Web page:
Explaining Insurance Policy Provisions via Adverse Selection
In this article, we show that common insurance policy provisions—namely, deductibles, coinsurance, and maximum limits—can arise as a result of adverse selection in a competitive insurance market. Research on adverse selection typically builds on the assumption that different risk types suffer the same size loss and differ only in their probability of loss. In this study, we allow the severity of the insurance loss to be random and, thus, generalize the results of Rothschild and Stiglitz  and Wilson . We characterize the separating equilibrium contracts in a Rothschild-Stiglitz competitive market. By further assuming a Wilson competitive market, we show that an anticipatory equilibrium might be achieved by pooling, and we characterize the optimal pooling contract. The Geneva Papers on Risk and Insurance Theory (1997) 22, 121–134. doi:10.1023/A:1008616117296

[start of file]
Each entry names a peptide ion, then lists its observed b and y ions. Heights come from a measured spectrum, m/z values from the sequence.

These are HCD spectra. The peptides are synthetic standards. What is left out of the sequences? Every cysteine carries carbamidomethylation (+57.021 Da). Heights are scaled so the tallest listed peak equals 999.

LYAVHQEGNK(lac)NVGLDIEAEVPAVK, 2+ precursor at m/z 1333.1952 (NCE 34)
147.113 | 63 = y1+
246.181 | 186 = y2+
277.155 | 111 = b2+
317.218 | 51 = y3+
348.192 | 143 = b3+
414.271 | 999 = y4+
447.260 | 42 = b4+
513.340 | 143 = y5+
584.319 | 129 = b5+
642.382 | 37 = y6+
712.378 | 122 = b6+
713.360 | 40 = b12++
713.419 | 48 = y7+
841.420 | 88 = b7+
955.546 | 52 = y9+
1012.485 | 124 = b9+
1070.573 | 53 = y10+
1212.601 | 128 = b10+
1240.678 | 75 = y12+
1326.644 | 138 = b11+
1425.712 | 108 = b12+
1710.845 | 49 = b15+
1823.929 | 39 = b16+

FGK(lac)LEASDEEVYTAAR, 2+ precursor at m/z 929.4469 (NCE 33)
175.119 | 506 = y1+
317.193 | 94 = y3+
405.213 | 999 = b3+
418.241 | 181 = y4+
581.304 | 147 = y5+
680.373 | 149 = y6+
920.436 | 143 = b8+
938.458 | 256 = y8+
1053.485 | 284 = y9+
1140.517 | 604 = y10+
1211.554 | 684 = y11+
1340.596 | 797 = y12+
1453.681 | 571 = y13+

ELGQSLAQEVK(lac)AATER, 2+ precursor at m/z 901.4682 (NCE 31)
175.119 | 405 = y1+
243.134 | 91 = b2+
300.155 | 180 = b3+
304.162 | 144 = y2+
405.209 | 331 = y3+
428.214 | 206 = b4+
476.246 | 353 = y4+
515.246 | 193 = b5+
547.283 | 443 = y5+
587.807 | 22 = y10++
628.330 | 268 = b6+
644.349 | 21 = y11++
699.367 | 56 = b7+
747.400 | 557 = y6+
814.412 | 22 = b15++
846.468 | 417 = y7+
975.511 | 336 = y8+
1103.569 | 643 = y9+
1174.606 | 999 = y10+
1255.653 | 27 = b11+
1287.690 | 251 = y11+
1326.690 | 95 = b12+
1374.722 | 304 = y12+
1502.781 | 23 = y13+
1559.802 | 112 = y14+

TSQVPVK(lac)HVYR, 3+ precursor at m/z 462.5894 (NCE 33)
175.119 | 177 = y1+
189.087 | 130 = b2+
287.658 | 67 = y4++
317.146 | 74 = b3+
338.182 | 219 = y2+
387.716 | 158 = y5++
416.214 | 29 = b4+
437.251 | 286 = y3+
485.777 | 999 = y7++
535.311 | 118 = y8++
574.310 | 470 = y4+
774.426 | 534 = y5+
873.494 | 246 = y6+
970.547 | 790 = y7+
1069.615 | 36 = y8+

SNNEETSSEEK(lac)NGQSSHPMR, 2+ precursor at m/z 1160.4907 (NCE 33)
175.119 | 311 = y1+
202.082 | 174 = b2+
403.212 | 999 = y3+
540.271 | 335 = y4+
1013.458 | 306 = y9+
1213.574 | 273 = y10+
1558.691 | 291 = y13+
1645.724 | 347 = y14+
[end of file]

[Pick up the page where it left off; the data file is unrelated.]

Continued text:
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Volume (Year): 22 (1997)
Issue (Month): 2 (December)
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